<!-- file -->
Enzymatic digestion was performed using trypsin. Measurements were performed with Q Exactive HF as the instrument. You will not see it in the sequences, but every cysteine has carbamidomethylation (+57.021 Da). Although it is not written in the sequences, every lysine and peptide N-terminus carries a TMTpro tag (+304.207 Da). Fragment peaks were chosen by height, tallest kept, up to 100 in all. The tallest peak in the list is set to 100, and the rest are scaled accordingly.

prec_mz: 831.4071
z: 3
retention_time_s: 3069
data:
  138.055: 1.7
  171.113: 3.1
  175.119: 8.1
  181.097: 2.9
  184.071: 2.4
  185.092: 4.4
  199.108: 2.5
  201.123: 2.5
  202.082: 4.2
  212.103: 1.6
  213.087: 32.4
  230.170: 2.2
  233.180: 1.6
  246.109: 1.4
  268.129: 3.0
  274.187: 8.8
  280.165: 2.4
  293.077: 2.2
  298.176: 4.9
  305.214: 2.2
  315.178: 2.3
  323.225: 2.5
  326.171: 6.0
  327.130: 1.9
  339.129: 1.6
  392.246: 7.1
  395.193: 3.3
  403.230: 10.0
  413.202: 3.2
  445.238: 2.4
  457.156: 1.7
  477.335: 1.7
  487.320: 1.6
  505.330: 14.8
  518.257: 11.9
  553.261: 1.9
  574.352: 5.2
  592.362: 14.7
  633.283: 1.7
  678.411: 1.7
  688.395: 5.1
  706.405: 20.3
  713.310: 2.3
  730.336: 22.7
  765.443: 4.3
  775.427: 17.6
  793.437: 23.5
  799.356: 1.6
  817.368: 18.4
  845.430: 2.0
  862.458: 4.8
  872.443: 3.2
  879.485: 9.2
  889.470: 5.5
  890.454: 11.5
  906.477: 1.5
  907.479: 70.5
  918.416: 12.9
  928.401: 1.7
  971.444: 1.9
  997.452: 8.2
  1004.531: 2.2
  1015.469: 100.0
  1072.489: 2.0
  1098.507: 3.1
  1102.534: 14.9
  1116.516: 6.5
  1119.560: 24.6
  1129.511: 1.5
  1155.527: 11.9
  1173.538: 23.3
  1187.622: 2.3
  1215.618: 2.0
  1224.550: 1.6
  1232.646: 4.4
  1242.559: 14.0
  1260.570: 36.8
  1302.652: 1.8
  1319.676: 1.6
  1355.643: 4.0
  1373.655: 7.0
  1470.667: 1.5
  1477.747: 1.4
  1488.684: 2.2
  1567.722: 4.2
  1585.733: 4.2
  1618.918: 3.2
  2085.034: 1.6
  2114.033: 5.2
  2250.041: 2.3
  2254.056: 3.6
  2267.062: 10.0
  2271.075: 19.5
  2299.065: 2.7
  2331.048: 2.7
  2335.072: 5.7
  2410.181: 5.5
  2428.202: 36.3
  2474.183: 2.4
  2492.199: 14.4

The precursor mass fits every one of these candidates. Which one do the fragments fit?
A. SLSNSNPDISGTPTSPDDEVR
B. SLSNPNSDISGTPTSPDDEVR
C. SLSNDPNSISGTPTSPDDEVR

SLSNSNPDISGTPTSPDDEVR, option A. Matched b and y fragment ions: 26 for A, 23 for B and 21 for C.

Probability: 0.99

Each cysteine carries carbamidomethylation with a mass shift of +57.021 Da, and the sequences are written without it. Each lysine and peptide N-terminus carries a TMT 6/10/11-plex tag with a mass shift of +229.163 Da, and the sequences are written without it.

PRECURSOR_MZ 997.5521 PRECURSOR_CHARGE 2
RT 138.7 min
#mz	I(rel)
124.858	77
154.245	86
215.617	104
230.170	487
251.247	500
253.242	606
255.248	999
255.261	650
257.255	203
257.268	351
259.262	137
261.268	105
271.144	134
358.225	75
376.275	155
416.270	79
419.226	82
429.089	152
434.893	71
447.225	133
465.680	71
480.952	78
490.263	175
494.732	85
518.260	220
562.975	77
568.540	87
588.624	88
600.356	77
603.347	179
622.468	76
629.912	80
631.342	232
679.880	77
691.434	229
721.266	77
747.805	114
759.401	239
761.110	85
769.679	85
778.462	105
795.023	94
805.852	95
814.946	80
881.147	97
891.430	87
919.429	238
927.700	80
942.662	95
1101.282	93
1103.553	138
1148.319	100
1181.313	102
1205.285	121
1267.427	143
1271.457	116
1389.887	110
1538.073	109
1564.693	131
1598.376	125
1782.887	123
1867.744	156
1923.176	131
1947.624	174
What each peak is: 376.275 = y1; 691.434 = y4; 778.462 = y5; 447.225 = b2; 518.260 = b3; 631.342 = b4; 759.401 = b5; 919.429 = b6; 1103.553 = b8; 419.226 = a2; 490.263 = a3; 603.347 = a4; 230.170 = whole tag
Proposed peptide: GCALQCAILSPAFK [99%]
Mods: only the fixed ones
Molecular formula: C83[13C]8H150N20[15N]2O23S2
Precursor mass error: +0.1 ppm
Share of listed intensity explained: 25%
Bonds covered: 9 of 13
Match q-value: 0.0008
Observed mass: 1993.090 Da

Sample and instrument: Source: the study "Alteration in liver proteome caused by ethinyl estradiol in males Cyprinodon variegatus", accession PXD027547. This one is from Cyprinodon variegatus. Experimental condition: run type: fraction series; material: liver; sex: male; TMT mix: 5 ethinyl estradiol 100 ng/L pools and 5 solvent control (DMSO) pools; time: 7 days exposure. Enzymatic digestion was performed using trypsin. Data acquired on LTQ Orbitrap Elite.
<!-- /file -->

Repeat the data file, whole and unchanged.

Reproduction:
Enzymatic digestion was performed using trypsin. Measurements were performed with Q Exactive HF as the instrument. You will not see it in the sequences, but every cysteine has carbamidomethylation (+57.021 Da). Although it is not written in the sequences, every lysine and peptide N-terminus carries a TMTpro tag (+304.207 Da). Fragment peaks were chosen by height, tallest kept, up to 100 in all. The tallest peak in the list is set to 100, and the rest are scaled accordingly.

prec_mz: 831.4071
z: 3
retention_time_s: 3069
data:
  138.055: 1.7
  171.113: 3.1
  175.119: 8.1
  181.097: 2.9
  184.071: 2.4
  185.092: 4.4
  199.108: 2.5
  201.123: 2.5
  202.082: 4.2
  212.103: 1.6
  213.087: 32.4
  230.170: 2.2
  233.180: 1.6
  246.109: 1.4
  268.129: 3.0
  274.187: 8.8
  280.165: 2.4
  293.077: 2.2
  298.176: 4.9
  305.214: 2.2
  315.178: 2.3
  323.225: 2.5
  326.171: 6.0
  327.130: 1.9
  339.129: 1.6
  392.246: 7.1
  395.193: 3.3
  403.230: 10.0
  413.202: 3.2
  445.238: 2.4
  457.156: 1.7
  477.335: 1.7
  487.320: 1.6
  505.330: 14.8
  518.257: 11.9
  553.261: 1.9
  574.352: 5.2
  592.362: 14.7
  633.283: 1.7
  678.411: 1.7
  688.395: 5.1
  706.405: 20.3
  713.310: 2.3
  730.336: 22.7
  765.443: 4.3
  775.427: 17.6
  793.437: 23.5
  799.356: 1.6
  817.368: 18.4
  845.430: 2.0
  862.458: 4.8
  872.443: 3.2
  879.485: 9.2
  889.470: 5.5
  890.454: 11.5
  906.477: 1.5
  907.479: 70.5
  918.416: 12.9
  928.401: 1.7
  971.444: 1.9
  997.452: 8.2
  1004.531: 2.2
  1015.469: 100.0
  1072.489: 2.0
  1098.507: 3.1
  1102.534: 14.9
  1116.516: 6.5
  1119.560: 24.6
  1129.511: 1.5
  1155.527: 11.9
  1173.538: 23.3
  1187.622: 2.3
  1215.618: 2.0
  1224.550: 1.6
  1232.646: 4.4
  1242.559: 14.0
  1260.570: 36.8
  1302.652: 1.8
  1319.676: 1.6
  1355.643: 4.0
  1373.655: 7.0
  1470.667: 1.5
  1477.747: 1.4
  1488.684: 2.2
  1567.722: 4.2
  1585.733: 4.2
  1618.918: 3.2
  2085.034: 1.6
  2114.033: 5.2
  2250.041: 2.3
  2254.056: 3.6
  2267.062: 10.0
  2271.075: 19.5
  2299.065: 2.7
  2331.048: 2.7
  2335.072: 5.7
  2410.181: 5.5
  2428.202: 36.3
  2474.183: 2.4
  2492.199: 14.4

The precursor mass fits every one of these candidates. Which one do the fragments fit?
A. SLSNSNPDISGTPTSPDDEVR
B. SLSNPNSDISGTPTSPDDEVR
C. SLSNDPNSISGTPTSPDDEVR

SLSNSNPDISGTPTSPDDEVR, option A. Matched b and y fragment ions: 26 for A, 23 for B and 21 for C.

Probability: 0.99

Each cysteine carries carbamidomethylation with a mass shift of +57.021 Da, and the sequences are written without it. Each lysine and peptide N-terminus carries a TMT 6/10/11-plex tag with a mass shift of +229.163 Da, and the sequences are written without it.

PRECURSOR_MZ 997.5521 PRECURSOR_CHARGE 2
RT 138.7 min
#mz	I(rel)
124.858	77
154.245	86
215.617	104
230.170	487
251.247	500
253.242	606
255.248	999
255.261	650
257.255	203
257.268	351
259.262	137
261.268	105
271.144	134
358.225	75
376.275	155
416.270	79
419.226	82
429.089	152
434.893	71
447.225	133
465.680	71
480.952	78
490.263	175
494.732	85
518.260	220
562.975	77
568.540	87
588.624	88
600.356	77
603.347	179
622.468	76
629.912	80
631.342	232
679.880	77
691.434	229
721.266	77
747.805	114
759.401	239
761.110	85
769.679	85
778.462	105
795.023	94
805.852	95
814.946	80
881.147	97
891.430	87
919.429	238
927.700	80
942.662	95
1101.282	93
1103.553	138
1148.319	100
1181.313	102
1205.285	121
1267.427	143
1271.457	116
1389.887	110
1538.073	109
1564.693	131
1598.376	125
1782.887	123
1867.744	156
1923.176	131
1947.624	174
What each peak is: 376.275 = y1; 691.434 = y4; 778.462 = y5; 447.225 = b2; 518.260 = b3; 631.342 = b4; 759.401 = b5; 919.429 = b6; 1103.553 = b8; 419.226 = a2; 490.263 = a3; 603.347 = a4; 230.170 = whole tag
Proposed peptide: GCALQCAILSPAFK [99%]
Mods: only the fixed ones
Molecular formula: C83[13C]8H150N20[15N]2O23S2
Precursor mass error: +0.1 ppm
Share of listed intensity explained: 25%
Bonds covered: 9 of 13
Match q-value: 0.0008
Observed mass: 1993.090 Da

Sample and instrument: Source: the study "Alteration in liver proteome caused by ethinyl estradiol in males Cyprinodon variegatus", accession PXD027547. This one is from Cyprinodon variegatus. Experimental condition: run type: fraction series; material: liver; sex: male; TMT mix: 5 ethinyl estradiol 100 ng/L pools and 5 solvent control (DMSO) pools; time: 7 days exposure. Enzymatic digestion was performed using trypsin. Data acquired on LTQ Orbitrap Elite.